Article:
However, some do. and if we use as the base the population on the rolls at anyone time, about half are
in fact long-term users of welfare.
3. See Raphael (1997).
4. See The New York Times (August 12. 1997).
5. See DeParle (1997: 37). DeParle descfllbes Jason Turner. the architect of the program. as
someone so jolted at the idea that women existed on government charity that. injunior high. while other
students scribbled football plays, he designed plans to put women on welfare to work. DeParle appears
to be approving of this odd childhood.
6. See Harris (1993) and Spalter-Roth, Burr, Shaw. and Hartman (1994).
7. Shari Pharr was featured in McCormick and Thomas (1997): Opal Caples was featured in
8. See “CLASP Update” (May 21. 1997, Center for Law and Socml Policy, Washington, D.C.).
See also editorial, New York Times (August 20, 1997).
9. This conclusion was reached in a report by the Council of EcononllC Advisors, “Explaining
the Decline in Welfare Receipt. 1993-96.”The report is discussed in “CLASP Update” (CenterforLaw
and Social Policy, Washington, Dc.. May 21. 1997).
10. On this point, see Freeman (1994).
II. See Polanyi (1957). See also the discussion in Piven and Cloward (l987a).
12. The observation is that the minimum wage typically means that work hours are adjusted so
that welfare and food stamp benefits are equivalent to the minimum wage. The fairness of this is
disputed. since other of the working poor are often eligible for food stamps. In any case, the principle
of making a range of benefits subject to the calculation of a minimum wage cash equivalent could
quickly make the mll1UTIum wage requirement meaningless.
13. See New York Times (August 23, 1997).
14. The city does not keep records of what happens to the recipients who move through workfare.
However, even the claims of city officials amount to an absurdly low placement rate of less than one
percent. See Krueger, Accles. and Wermck (1997).
Reproduced with permission of the copyright owner. Further reproduction prohibited without permission.
Welfare and Work 79
15. Ihid. (p. 10).
16. The much talked about “Iearnfare” program, which sanctions families by cutting benefits if
adolescent children are truant from school, is an example. The program was pioneered by the State of
Wisconsin. which expanded the program even after research by the University of Wisconsin at
Milwaukee demonstrated it did not improve school attendance. See Pawasarat et al. (1992).
17. See The New York Times (July 20. 1997) and Bluestone and Rose (1997).
18. See the “Week in Review,” The New York Times (August 10. 1997). See also Mishel (1997)
and Krugman (1996).
19. See. for example, Peterson (1996). Since social security recipients are numerous and well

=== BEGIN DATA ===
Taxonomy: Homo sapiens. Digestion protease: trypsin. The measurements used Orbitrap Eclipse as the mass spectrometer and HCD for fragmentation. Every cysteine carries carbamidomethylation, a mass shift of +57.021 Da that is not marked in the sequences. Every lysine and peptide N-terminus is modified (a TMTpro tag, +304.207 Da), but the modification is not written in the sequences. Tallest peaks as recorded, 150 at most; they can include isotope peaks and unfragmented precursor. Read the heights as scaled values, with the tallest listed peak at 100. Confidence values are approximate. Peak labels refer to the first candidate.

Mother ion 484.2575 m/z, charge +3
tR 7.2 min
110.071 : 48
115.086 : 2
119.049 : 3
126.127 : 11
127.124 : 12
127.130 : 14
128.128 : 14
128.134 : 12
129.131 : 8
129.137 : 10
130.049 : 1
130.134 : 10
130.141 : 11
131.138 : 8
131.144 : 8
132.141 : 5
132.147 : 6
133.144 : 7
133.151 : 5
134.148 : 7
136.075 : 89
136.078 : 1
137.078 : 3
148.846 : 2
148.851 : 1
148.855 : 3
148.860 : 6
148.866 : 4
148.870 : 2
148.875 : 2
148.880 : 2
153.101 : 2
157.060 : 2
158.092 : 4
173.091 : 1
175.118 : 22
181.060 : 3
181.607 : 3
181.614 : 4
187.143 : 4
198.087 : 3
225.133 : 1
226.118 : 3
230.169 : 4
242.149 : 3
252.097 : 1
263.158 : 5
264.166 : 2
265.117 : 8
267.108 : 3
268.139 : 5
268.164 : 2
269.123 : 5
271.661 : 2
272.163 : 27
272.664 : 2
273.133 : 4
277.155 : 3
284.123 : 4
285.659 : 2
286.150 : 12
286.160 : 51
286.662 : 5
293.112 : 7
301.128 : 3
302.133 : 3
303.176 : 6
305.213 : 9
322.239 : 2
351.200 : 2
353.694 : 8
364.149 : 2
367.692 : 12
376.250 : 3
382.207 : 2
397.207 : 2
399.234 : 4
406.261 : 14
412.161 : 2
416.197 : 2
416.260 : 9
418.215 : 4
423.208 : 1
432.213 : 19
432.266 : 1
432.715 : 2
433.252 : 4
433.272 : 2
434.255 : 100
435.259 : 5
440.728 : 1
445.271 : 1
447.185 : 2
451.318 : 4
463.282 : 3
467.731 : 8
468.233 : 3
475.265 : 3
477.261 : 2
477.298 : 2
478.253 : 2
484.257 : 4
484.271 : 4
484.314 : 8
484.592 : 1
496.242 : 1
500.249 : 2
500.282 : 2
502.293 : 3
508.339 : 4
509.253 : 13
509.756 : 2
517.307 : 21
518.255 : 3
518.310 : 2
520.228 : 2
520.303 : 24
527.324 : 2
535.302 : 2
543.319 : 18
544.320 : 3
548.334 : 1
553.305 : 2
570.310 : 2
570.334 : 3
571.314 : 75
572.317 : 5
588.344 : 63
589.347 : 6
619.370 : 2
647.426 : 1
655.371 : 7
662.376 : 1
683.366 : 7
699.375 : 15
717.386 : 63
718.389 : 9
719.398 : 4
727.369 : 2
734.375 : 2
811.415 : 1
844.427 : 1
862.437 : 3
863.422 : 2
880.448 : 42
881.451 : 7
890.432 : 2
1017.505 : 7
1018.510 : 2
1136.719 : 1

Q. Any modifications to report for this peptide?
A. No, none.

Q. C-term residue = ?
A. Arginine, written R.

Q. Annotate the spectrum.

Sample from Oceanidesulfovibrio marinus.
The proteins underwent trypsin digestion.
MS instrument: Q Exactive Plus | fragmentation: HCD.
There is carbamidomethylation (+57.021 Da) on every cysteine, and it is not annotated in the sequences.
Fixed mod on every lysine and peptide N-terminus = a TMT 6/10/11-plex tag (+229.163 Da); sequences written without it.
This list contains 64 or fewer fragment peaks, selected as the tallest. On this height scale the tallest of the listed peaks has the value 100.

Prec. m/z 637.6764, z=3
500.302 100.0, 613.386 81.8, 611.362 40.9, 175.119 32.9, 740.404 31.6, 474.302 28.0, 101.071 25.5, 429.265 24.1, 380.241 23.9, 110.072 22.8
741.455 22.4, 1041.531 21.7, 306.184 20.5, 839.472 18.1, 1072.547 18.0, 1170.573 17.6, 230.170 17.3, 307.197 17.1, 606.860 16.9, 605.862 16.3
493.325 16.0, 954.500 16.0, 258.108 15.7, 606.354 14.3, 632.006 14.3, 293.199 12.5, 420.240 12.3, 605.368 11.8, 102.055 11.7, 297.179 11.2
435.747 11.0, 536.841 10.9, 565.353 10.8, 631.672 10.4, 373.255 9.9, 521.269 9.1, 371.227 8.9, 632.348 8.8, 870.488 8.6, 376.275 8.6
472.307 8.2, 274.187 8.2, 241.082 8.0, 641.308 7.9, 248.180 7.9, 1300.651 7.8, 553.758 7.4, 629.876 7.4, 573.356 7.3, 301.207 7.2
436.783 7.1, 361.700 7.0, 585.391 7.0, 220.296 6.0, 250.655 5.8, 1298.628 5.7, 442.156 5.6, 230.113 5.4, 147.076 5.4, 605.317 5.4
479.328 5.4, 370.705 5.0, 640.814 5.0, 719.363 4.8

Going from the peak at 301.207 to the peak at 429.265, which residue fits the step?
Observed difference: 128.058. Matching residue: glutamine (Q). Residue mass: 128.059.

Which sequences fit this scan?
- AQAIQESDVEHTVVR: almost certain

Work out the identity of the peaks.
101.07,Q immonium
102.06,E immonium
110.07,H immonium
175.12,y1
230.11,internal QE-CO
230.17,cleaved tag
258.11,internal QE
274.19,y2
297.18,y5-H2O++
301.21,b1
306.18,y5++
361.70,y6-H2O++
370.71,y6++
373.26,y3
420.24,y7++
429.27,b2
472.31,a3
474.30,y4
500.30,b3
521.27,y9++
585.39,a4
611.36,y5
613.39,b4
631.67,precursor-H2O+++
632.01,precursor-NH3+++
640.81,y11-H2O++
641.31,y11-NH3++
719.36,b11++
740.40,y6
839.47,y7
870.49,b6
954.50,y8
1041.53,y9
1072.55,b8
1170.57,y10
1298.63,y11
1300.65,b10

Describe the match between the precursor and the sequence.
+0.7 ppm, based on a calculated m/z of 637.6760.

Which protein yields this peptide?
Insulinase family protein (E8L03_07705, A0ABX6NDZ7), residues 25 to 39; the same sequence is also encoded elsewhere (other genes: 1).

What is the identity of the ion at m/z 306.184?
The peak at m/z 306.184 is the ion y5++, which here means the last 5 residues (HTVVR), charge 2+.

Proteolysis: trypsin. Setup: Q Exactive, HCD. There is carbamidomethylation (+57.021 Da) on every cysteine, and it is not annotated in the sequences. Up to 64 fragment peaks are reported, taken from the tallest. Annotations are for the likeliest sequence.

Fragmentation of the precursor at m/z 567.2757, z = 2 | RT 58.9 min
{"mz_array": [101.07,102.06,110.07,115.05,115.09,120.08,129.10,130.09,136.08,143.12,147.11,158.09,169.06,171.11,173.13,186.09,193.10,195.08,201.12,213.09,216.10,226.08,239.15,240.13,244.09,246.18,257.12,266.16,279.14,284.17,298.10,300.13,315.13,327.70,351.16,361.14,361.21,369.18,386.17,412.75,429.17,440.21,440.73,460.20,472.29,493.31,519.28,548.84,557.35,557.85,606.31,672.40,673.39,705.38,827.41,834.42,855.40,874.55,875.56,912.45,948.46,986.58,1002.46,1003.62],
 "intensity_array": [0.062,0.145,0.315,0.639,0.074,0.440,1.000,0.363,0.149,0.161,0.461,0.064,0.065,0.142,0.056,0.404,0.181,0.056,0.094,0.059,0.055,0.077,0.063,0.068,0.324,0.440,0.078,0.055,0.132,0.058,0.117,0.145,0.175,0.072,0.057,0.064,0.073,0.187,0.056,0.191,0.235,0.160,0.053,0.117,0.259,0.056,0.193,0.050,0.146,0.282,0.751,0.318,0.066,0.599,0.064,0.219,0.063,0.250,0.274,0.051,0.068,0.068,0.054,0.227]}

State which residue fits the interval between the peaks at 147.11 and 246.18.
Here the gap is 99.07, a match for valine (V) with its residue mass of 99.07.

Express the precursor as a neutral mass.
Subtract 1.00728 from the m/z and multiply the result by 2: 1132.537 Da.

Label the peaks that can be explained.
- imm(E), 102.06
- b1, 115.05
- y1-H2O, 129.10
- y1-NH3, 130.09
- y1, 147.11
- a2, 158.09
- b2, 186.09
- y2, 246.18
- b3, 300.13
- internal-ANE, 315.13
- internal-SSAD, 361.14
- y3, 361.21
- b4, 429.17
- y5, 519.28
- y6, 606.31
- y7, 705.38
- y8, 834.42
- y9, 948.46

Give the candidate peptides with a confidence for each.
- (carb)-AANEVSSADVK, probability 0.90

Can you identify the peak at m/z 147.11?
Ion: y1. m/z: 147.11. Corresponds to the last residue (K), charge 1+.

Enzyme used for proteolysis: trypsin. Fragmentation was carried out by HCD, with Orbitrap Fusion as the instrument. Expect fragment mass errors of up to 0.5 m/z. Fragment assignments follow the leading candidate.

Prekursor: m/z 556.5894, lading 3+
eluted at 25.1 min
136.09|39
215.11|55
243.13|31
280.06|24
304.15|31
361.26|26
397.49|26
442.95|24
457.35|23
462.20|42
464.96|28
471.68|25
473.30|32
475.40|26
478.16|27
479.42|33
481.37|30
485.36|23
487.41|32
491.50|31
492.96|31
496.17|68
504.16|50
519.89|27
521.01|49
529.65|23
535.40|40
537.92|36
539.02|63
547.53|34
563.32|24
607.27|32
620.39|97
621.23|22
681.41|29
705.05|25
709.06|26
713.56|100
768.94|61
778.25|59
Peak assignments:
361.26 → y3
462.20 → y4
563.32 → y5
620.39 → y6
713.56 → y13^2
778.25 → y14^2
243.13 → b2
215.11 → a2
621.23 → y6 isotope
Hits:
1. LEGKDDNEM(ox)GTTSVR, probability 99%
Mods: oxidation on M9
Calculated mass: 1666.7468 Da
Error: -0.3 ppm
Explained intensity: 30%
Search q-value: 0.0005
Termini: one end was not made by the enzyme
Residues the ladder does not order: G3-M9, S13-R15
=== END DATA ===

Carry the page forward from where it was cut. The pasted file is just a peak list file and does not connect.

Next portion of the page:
organized, benefits cuts run the risk of serious opposition. The stratagem being floated now is a
statistical sleight of hand where benefits would be lowered by reducing the official rate of inflation,
which is the basis for calculating annual cost-of-living adjustments. One estimate is that, in high-cost
arem, of the country, a one percent reduction in the cost of living formula over 10 years would reduce
real benefits by 109C. See Nelson (1995).
20. American employers have always lobbied for a policy of open borders for immigrants, and
closed borders for goods. On business opposition to restrictions on immigration in the current period.
see Schmitt (1996).
21. The estimate is from Henwood (1996).
22. A number of studies have begun to document the role of business in the campaign against
government programs. See. for example, Covington (1997). On the role of business in the campaign
against welfare specifically, see Post (1996). See also Williams (1996).
23. There is by now a large volume of research on this question. See. for example, Hoynes (1995),
Liehler, McLauglin, and Ribar (1997), McLanahan and Casper (1995). and Moffitt (1995).
24. An Associated Press poll in the summer of 1996 found large majorities favoring time limits,
although they also thought government should provide training and jobs. See “CLASP Update” (July
2, 1996. Center on Law and Social Policy, Washington, D.C.).
25. According to the U.S. Bureau of Labor Statistics, between 1976 and 1993, the average
employed lllarl added 100 hours per year. while the average employed woman increased her work year
by 233 hours (reported in the Left Business Ohserver, No. 77, May 14, 1997: 8). Freeman reports that
labor-force participation in the United States has risen from 65 to 719C of the population since 1974,
while comparable figures for OECD countries show a decline from 65 to 609C. See Freeman (1997).
This trend is usually reported as an American success, but its meaning is ambiguous, as when women
who are already unpaid domestic workers, or students, are forced into the labor market solely by the
stagnant or declining earnings of primary earners.